WHAT BOOK / PERSON / INCIDENT HAS HAD THE GREATEST IMPACT ON YOUR LIFE?
George Lucas and John Irving. When I was 11 years old, I saw “Star Wars” for the first time. Its thrilling, fantastical world set in outer space promised limitless possibilities of storytelling; it changed my life. But the movie/book that made me want to be a writer was “The World According to Garp.” I saw the movie three times and read John Irving’s book twice when I was 16. I liked that it was about a daydreaming, aspiring author who yearned to touch people with his words. It was the first time I thought that perhaps I could truly write for a living.
IF A CLOSE FRIEND OR LOVED ONE WANTED TO WRITE A BOOK, WHAT GREATEST PIECE OF ADVICE WOULD YOU GIVE THEM?
Follow that old axiom – know thyself. Embrace your voice – it is unique and it’s the one thing you can offer that no one else can. It took me years to realize this. Early on, many people seek to emulate what works for others, but the words come across as hollow and derivative.
WHAT HAS BEEN YOUR GREATEST LITERARY ACCOMPLISHMENT?
I would have to say this book -- "Skinny White Freak". In addition to receiving various literary awards, I have used it to reach out to middle-schoolers at Los Angeles schools as a cautionary tale about bullying. Also, I drew the book's 60+ illustrations, so it's really cool to see my drawings accompanying the text!
TELL US SOMETHING PEOPLE MAY NOT KNOW ABOUT YOU THAT THEY MIGHT FIND INTERESTING:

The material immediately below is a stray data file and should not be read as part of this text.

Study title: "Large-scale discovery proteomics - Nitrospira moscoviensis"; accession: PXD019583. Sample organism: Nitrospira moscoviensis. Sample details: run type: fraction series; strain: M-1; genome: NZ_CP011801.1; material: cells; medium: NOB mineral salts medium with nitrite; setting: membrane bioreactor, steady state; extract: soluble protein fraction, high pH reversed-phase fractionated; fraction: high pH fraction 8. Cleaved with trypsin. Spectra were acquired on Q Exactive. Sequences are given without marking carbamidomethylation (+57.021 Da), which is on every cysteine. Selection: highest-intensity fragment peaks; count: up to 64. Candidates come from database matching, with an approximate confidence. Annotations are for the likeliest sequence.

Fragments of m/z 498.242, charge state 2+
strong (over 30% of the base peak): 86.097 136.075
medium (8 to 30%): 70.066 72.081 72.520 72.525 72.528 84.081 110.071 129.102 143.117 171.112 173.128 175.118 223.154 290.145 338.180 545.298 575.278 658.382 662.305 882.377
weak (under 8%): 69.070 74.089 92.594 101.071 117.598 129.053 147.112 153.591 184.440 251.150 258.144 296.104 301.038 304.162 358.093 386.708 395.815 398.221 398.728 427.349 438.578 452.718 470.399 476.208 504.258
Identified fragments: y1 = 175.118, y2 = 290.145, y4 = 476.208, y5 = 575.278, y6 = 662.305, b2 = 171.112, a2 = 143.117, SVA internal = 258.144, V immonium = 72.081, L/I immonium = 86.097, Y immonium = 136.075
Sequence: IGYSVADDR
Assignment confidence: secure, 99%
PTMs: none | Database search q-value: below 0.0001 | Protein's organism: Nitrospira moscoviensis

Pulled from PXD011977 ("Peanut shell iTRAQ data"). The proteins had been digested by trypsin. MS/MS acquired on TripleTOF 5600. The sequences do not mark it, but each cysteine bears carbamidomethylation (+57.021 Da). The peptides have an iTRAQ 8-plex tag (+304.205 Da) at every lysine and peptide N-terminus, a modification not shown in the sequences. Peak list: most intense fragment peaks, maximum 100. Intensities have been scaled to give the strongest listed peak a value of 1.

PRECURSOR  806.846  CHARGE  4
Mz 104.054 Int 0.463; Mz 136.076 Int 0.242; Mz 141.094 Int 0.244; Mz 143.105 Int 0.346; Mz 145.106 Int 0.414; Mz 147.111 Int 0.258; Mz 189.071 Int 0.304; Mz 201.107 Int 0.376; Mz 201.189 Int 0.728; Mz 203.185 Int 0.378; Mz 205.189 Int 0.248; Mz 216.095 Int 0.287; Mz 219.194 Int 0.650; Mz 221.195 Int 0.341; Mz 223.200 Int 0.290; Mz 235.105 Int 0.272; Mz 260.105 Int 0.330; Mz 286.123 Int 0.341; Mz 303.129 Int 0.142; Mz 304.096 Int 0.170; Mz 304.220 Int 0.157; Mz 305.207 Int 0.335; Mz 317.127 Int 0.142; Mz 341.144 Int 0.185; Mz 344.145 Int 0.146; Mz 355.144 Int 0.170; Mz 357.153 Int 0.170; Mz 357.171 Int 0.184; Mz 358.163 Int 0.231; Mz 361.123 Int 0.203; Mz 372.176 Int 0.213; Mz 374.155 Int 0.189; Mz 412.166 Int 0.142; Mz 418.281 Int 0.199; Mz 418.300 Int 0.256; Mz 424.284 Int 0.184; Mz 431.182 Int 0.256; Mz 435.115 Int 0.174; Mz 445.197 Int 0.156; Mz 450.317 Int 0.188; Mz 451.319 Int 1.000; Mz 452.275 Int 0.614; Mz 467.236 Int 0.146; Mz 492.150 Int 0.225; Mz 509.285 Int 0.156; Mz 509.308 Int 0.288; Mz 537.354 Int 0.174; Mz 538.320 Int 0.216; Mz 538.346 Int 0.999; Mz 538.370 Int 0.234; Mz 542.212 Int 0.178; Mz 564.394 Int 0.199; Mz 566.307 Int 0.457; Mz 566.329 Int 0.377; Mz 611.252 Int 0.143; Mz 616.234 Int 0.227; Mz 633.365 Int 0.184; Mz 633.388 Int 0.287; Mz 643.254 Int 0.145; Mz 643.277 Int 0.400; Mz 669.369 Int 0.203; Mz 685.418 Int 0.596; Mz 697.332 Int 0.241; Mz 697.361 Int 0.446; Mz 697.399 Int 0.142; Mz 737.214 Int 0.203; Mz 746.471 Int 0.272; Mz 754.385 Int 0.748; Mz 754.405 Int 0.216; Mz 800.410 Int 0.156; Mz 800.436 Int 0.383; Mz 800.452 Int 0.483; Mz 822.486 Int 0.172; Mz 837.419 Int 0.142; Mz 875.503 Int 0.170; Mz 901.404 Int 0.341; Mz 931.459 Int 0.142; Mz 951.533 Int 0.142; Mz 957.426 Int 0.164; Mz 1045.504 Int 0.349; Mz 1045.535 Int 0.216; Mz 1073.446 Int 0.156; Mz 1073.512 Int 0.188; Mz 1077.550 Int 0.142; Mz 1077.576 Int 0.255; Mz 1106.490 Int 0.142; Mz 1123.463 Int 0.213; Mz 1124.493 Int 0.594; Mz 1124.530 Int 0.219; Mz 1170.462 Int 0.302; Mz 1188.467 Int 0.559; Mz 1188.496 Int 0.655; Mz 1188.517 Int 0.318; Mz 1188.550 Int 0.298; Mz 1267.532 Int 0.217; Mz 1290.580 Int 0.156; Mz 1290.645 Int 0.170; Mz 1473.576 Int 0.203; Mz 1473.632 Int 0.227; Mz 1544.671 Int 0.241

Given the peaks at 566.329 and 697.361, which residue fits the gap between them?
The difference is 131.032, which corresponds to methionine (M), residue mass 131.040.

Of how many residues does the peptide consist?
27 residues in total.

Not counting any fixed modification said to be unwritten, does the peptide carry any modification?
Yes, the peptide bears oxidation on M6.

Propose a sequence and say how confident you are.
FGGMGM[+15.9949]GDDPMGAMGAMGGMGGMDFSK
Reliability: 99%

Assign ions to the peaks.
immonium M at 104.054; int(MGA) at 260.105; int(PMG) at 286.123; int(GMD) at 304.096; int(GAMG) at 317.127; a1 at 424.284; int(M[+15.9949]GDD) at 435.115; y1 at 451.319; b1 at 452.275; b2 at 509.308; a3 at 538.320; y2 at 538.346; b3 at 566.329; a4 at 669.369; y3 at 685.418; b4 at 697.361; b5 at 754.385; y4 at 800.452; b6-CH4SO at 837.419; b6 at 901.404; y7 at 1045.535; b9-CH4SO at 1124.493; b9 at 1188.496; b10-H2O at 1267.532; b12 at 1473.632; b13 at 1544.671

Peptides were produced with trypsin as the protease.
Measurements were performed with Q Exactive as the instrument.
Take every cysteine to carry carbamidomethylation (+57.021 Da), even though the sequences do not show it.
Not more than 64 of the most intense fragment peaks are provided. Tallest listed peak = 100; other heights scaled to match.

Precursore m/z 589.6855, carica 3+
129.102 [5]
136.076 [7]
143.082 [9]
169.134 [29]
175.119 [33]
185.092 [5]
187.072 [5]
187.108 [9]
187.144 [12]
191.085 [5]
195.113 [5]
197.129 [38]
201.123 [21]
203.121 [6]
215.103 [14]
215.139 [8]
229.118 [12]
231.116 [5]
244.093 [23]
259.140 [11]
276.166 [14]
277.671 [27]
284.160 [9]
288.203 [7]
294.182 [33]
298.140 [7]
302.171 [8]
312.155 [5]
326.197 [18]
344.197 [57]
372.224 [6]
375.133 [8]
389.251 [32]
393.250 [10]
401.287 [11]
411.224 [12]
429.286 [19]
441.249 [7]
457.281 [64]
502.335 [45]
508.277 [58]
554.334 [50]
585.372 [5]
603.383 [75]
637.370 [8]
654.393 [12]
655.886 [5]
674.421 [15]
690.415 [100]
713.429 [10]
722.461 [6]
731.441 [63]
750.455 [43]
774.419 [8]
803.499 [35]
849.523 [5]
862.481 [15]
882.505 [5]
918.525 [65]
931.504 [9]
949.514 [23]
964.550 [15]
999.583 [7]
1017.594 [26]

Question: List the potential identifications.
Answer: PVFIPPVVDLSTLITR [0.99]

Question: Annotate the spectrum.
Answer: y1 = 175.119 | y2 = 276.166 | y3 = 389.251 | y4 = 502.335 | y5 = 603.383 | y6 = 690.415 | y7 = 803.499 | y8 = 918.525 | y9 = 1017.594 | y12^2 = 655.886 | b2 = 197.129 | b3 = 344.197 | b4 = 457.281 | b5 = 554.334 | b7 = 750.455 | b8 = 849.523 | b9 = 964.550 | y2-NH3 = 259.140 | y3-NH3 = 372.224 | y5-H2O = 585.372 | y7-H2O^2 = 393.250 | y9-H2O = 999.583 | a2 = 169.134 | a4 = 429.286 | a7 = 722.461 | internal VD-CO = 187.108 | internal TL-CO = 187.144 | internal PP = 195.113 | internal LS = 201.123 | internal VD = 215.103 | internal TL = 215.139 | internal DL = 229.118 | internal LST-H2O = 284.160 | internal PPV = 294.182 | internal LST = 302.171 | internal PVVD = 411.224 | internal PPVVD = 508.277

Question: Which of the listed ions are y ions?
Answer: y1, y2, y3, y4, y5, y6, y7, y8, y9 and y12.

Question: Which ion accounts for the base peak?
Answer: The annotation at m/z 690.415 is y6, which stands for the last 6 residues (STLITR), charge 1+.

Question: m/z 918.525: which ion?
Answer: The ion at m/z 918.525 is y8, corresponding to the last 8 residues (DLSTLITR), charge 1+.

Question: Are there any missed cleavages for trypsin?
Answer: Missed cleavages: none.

My “day job” is as a documentary writer and director for networks like Discovery, National Geographic Channel and Science Channel. Recently, I took a job overseeing AMC’s “Walking Dead” after-show, “Talking Dead.” So, yes, zombies are part of my life, too.
DO YOU HAVE ANY ADVICE FOR ASPIRING AUTHORS?
You will never find the “perfect” writing environment. Even if you do, it’s unrealistic to expect that you can always access it in your busy life. So learn to write anywhere. On a plane, on a train, on a bus, in a noisy restaurant, in a beanbag in your kid’s room as they’re reading a book. I’ve even written on my iPhone while waiting at the DMV. If I didn’t block out distractions, nothing would get done!
WHAT OTHER BOOKS HAVE YOU PUBLISHED?
I have published three other books. One of them is a YA novel called "Aramid", about a humanistic girl robot whose high school creators remove her “morality” chip in order to fulfill their own agendas. The other two are non-fiction books. All are available on Amazon. To find out more or to purchase: www.paulhaddadbooks.com
DO YOU HAVE ANY NEW BOOKS IN THE WORKS?
Yes! I have a five-part book series I would like to write and get published, along the lines of “The Da Vinci Code” saga. It deals with the greatest conspiracy in the history of the United States – perhaps the world. How’s that for a tease?
IS THERE ANYTHING ELSE YOU'D LIKE TO SHARE WITH OUR READERS?
Reading is divine. Writing is divinity.
“Divine” is a word that also means “excellent, delightful.” For example, a mouthwatering brownie can be called “divine.” Reading can be divine. But writing has a spiritual element to it. Because you are creating the words (and worlds) that readers will read and inhabit, you assume a God-like role. But more than that, writing consumes my soul. For me, it’s the closest I can feel to the highest form of self, achieving an inner-peace akin to experiencing divinity.